The remaining races need to be the moneymakers. These include most non-Championship Ironman 70.3 races, where my history predicts that I’ll likely crack the top five and make $3-12k with at least a decent performance.
The trip itself to 70.3 Worlds in Australia would barely cost me a cent. I could find a homestay and have the flights covered, thanks to the generosity of the triathlon community and some benefactors. A career best performance at 70.3 Worlds may put me in 6th to 10th place, netting me around around $5-8k. A good to mediocre day would likely see me finish 10th to 20th, falling outside of the prize money and sponsor bonuses after months of hard work.
The opportunity cost of 70.3 Worlds would be high. Setting myself up for my best possible race would require at least two months focused entirely on that race. Alternately, I could hit a couple “moneymaker” races instead, providing much more dependable income.
I consulted my sponsors on skipping 70.3 Worlds and thankfully all were content to leave the decision to me. Frankly, I’d be hesitant to work with sponsors that were overly pushy about my race schedule. It’s too fundamental to my bottom line and objectives to compromise on. The industry frenzy surrounding a race like 70.3 Worlds offers a chance to connect with new potential sponsors… if you’re willing to beat the pavement and brave the expo or other gatherings during race week.
Traveling to Australia across ten time zones is stressful and carries the risk of illness. On the other hand, ITU Worlds in Oklahoma is just a short flight from my home near Toronto, Ontario.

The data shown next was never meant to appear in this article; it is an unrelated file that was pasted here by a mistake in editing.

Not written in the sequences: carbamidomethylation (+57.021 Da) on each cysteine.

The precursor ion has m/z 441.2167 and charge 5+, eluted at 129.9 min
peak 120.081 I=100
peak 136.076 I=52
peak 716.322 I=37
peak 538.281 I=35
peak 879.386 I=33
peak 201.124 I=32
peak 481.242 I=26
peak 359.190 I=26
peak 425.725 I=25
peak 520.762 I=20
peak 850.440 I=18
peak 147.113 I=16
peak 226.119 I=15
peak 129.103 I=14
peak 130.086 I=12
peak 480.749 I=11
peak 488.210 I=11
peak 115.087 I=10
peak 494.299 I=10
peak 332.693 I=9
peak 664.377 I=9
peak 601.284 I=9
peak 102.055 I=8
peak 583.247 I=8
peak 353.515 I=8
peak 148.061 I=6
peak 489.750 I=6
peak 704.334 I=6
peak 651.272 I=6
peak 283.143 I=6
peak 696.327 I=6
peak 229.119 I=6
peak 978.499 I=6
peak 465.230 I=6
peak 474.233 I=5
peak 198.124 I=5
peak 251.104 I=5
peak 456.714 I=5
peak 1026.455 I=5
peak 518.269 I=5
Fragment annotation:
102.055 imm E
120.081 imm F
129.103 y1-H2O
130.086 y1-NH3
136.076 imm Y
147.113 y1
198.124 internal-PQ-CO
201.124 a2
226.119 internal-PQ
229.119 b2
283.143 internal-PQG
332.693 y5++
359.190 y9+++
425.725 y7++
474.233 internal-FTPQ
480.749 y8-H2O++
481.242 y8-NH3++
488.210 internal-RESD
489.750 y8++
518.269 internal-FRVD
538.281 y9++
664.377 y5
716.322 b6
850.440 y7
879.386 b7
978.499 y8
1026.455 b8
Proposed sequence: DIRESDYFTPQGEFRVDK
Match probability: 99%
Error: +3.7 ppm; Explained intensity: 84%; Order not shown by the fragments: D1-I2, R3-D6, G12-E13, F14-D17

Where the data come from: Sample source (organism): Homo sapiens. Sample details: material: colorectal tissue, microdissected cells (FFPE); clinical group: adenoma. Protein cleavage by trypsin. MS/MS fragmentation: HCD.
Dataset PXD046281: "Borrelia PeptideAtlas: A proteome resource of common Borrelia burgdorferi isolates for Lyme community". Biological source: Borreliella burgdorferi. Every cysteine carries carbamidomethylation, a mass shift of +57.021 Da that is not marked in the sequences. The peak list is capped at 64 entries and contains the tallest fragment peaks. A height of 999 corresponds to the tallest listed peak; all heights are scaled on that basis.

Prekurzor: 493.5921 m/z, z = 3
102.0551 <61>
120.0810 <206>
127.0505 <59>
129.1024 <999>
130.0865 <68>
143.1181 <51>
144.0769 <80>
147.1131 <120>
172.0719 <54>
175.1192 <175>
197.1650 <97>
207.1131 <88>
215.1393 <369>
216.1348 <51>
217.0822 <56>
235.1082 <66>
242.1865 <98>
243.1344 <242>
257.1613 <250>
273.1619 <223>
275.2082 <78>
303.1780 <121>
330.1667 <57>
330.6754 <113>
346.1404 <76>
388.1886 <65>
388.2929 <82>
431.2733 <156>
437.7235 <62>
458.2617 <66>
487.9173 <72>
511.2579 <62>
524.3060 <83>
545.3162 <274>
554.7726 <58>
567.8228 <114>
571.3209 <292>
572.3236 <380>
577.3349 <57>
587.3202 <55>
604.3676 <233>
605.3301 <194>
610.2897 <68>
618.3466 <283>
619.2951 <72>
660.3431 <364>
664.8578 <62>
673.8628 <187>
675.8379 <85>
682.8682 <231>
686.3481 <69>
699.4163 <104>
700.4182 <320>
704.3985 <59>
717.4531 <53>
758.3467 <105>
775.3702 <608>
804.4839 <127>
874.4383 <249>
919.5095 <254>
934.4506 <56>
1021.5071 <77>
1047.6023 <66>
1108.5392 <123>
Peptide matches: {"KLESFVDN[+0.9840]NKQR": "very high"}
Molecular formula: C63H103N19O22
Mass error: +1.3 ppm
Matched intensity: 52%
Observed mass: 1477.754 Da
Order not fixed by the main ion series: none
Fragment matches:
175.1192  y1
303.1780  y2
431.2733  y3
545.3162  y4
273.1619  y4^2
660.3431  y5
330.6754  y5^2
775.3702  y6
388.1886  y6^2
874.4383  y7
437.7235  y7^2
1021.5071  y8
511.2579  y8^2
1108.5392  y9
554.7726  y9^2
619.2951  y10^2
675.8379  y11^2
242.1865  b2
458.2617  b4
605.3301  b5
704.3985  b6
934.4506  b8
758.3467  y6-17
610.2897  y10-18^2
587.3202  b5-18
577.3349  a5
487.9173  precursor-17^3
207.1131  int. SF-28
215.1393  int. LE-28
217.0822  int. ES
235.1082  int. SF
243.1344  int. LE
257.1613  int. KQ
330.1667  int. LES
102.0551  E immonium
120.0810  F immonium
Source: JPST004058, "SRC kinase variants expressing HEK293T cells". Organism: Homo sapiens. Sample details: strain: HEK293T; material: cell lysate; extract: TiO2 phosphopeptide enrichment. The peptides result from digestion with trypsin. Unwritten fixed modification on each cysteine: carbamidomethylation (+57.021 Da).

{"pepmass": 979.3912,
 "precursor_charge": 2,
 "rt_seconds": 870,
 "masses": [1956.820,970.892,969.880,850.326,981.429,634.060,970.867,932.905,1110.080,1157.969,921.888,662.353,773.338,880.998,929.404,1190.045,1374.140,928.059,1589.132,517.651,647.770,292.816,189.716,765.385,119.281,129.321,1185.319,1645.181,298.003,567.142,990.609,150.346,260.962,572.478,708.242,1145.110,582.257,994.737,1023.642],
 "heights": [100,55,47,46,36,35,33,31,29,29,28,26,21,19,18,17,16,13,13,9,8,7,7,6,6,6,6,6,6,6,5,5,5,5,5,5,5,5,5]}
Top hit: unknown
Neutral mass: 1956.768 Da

A comparison of the two courses suggests that ITU LD Worlds probably better suits my strengths than 70.3 Worlds. A possibly challenging ocean swim followed by a mostly flat, sheltered ride at 70.3 Worlds likely favors strong swim-runners with a large pack fighting it out in a footrace. Oklahoma features a windy, nontechnical ride and a hot run—characteristics that match most of my best races. The 4/120/30km format at ITU LD Worlds also marks the first time I’ve ventured beyond the half distance, serving as a stepping stone towards my eventual Ironman debut and long-term goals.
Finally, ITU LD Worlds is awkwardly timed between Ironman 70.3 Worlds and Kona (Ironman Worlds). Serious Kona contenders will almost certainly pass on ITU LD Worlds since it’s just two weeks before the Big Dance. While my handful of “risky” outings aren’t about cherry-picking weaker races, a depleted pro field at a World Championship presents a better opportunity for a breakthrough result.
This summarizes my current reality when it comes to race selection. I’d expect my perspective to evolve as I progress as an athlete and eventually procure sponsorship that is less dependent on performance. I’m drawn to the idea of chasing glory at big races and exploring my limits against the best in the world. If I were independently wealthy, that hunger would entirely dictate my race schedule. But such a quixotic pursuit needs to be tempered with some practicality in order to pay the bills.